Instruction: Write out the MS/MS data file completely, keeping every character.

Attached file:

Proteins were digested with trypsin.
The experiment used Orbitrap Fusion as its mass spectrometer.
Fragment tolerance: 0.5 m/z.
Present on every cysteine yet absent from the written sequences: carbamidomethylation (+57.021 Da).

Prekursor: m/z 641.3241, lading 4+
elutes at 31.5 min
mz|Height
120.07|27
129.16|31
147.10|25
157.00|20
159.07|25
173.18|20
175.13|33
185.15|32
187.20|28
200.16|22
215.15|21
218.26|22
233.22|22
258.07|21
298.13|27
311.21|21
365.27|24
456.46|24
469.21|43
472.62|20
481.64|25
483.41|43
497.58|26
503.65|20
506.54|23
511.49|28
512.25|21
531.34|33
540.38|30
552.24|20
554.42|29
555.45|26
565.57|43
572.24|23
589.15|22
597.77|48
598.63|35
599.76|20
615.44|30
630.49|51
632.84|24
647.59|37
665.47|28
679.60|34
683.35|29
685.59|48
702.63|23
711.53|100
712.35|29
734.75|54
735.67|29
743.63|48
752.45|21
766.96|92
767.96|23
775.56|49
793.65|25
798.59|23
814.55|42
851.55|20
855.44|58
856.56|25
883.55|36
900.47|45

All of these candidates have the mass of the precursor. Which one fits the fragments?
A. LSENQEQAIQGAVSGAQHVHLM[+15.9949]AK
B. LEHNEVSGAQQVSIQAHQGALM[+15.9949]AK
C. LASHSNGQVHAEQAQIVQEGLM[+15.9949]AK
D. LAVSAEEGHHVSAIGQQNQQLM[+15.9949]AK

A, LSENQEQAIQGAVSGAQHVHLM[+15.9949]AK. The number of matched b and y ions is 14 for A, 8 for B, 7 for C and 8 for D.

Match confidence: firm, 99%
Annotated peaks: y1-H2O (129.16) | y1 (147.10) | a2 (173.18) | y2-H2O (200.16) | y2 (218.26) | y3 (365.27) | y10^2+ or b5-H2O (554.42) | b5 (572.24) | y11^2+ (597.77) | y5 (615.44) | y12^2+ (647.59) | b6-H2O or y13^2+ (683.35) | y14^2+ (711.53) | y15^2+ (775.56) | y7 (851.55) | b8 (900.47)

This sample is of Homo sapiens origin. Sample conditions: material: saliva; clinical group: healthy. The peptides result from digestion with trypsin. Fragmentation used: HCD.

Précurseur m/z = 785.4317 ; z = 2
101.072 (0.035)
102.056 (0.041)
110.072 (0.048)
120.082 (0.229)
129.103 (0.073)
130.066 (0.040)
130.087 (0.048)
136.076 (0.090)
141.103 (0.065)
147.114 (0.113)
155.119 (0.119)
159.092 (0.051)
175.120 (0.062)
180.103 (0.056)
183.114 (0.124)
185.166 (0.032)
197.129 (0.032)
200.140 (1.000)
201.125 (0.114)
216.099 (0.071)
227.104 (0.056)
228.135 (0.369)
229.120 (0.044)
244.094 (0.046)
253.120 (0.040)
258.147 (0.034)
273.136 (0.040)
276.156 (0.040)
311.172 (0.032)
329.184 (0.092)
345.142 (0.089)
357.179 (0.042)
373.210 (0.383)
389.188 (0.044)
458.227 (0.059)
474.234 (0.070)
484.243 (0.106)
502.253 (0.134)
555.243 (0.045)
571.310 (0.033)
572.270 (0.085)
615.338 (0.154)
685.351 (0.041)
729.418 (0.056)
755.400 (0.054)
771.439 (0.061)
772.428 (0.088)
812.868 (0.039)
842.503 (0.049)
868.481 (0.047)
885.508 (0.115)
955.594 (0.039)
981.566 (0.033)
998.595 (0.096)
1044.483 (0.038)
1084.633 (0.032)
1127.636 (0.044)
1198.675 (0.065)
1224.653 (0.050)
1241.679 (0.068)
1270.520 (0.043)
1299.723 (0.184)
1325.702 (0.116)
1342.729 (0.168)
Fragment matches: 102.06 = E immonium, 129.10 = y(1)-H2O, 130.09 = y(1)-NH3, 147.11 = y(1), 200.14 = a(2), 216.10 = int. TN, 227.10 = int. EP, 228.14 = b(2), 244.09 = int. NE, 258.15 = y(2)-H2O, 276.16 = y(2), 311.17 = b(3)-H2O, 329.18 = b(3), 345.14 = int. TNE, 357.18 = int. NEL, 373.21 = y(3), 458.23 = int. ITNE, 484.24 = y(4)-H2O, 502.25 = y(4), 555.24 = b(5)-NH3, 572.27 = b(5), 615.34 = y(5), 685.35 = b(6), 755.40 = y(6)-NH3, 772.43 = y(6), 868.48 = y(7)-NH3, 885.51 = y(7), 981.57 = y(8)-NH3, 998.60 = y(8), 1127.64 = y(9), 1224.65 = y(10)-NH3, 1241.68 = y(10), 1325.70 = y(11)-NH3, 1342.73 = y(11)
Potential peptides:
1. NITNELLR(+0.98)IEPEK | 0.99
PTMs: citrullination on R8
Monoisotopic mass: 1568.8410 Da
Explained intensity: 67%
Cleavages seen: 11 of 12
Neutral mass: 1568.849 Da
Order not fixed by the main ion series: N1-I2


Proteins were digested with trypsin.
The experiment used Orbitrap Fusion as its mass spectrometer.
Fragment tolerance: 0.5 m/z.
Present on every cysteine yet absent from the written sequences: carbamidomethylation (+57.021 Da).

Prekursor: m/z 641.3241, lading 4+
elutes at 31.5 min
mz|Height
120.07|27
129.16|31
147.10|25
157.00|20
159.07|25
173.18|20
175.13|33
185.15|32
187.20|28
200.16|22
215.15|21
218.26|22
233.22|22
258.07|21
298.13|27
311.21|21
365.27|24
456.46|24
469.21|43
472.62|20
481.64|25
483.41|43
497.58|26
503.65|20
506.54|23
511.49|28
512.25|21
531.34|33
540.38|30
552.24|20
554.42|29
555.45|26
565.57|43
572.24|23
589.15|22
597.77|48
598.63|35
599.76|20
615.44|30
630.49|51
632.84|24
647.59|37
665.47|28
679.60|34
683.35|29
685.59|48
702.63|23
711.53|100
712.35|29
734.75|54
735.67|29
743.63|48
752.45|21
766.96|92
767.96|23
775.56|49
793.65|25
798.59|23
814.55|42
851.55|20
855.44|58
856.56|25
883.55|36
900.47|45

All of these candidates have the mass of the precursor. Which one fits the fragments?
A. LSENQEQAIQGAVSGAQHVHLM[+15.9949]AK
B. LEHNEVSGAQQVSIQAHQGALM[+15.9949]AK
C. LASHSNGQVHAEQAQIVQEGLM[+15.9949]AK
D. LAVSAEEGHHVSAIGQQNQQLM[+15.9949]AK

A, LSENQEQAIQGAVSGAQHVHLM[+15.9949]AK. The number of matched b and y ions is 14 for A, 8 for B, 7 for C and 8 for D.

Match confidence: firm, 99%
Annotated peaks: y1-H2O (129.16) | y1 (147.10) | a2 (173.18) | y2-H2O (200.16) | y2 (218.26) | y3 (365.27) | y10^2+ or b5-H2O (554.42) | b5 (572.24) | y11^2+ (597.77) | y5 (615.44) | y12^2+ (647.59) | b6-H2O or y13^2+ (683.35) | y14^2+ (711.53) | y15^2+ (775.56) | y7 (851.55) | b8 (900.47)

This sample is of Homo sapiens origin. Sample conditions: material: saliva; clinical group: healthy. The peptides result from digestion with trypsin. Fragmentation used: HCD.

Précurseur m/z = 785.4317 ; z = 2
101.072 (0.035)
102.056 (0.041)
110.072 (0.048)
120.082 (0.229)
129.103 (0.073)
130.066 (0.040)
130.087 (0.048)
136.076 (0.090)
141.103 (0.065)
147.114 (0.113)
155.119 (0.119)
159.092 (0.051)
175.120 (0.062)
180.103 (0.056)
183.114 (0.124)
185.166 (0.032)
197.129 (0.032)
200.140 (1.000)
201.125 (0.114)
216.099 (0.071)
227.104 (0.056)
228.135 (0.369)
229.120 (0.044)
244.094 (0.046)
253.120 (0.040)
258.147 (0.034)
273.136 (0.040)
276.156 (0.040)
311.172 (0.032)
329.184 (0.092)
345.142 (0.089)
357.179 (0.042)
373.210 (0.383)
389.188 (0.044)
458.227 (0.059)
474.234 (0.070)
484.243 (0.106)
502.253 (0.134)
555.243 (0.045)
571.310 (0.033)
572.270 (0.085)
615.338 (0.154)
685.351 (0.041)
729.418 (0.056)
755.400 (0.054)
771.439 (0.061)
772.428 (0.088)
812.868 (0.039)
842.503 (0.049)
868.481 (0.047)
885.508 (0.115)
955.594 (0.039)
981.566 (0.033)
998.595 (0.096)
1044.483 (0.038)
1084.633 (0.032)
1127.636 (0.044)
1198.675 (0.065)
1224.653 (0.050)
1241.679 (0.068)
1270.520 (0.043)
1299.723 (0.184)
1325.702 (0.116)
1342.729 (0.168)
Fragment matches: 102.06 = E immonium, 129.10 = y(1)-H2O, 130.09 = y(1)-NH3, 147.11 = y(1), 200.14 = a(2), 216.10 = int. TN, 227.10 = int. EP, 228.14 = b(2), 244.09 = int. NE, 258.15 = y(2)-H2O, 276.16 = y(2), 311.17 = b(3)-H2O, 329.18 = b(3), 345.14 = int. TNE, 357.18 = int. NEL, 373.21 = y(3), 458.23 = int. ITNE, 484.24 = y(4)-H2O, 502.25 = y(4), 555.24 = b(5)-NH3, 572.27 = b(5), 615.34 = y(5), 685.35 = b(6), 755.40 = y(6)-NH3, 772.43 = y(6), 868.48 = y(7)-NH3, 885.51 = y(7), 981.57 = y(8)-NH3, 998.60 = y(8), 1127.64 = y(9), 1224.65 = y(10)-NH3, 1241.68 = y(10), 1325.70 = y(11)-NH3, 1342.73 = y(11)
Potential peptides:
1. NITNELLR(+0.98)IEPEK | 0.99
PTMs: citrullination on R8
Monoisotopic mass: 1568.8410 Da
Explained intensity: 67%
Cleavages seen: 11 of 12
Neutral mass: 1568.849 Da
Order not fixed by the main ion series: N1-I2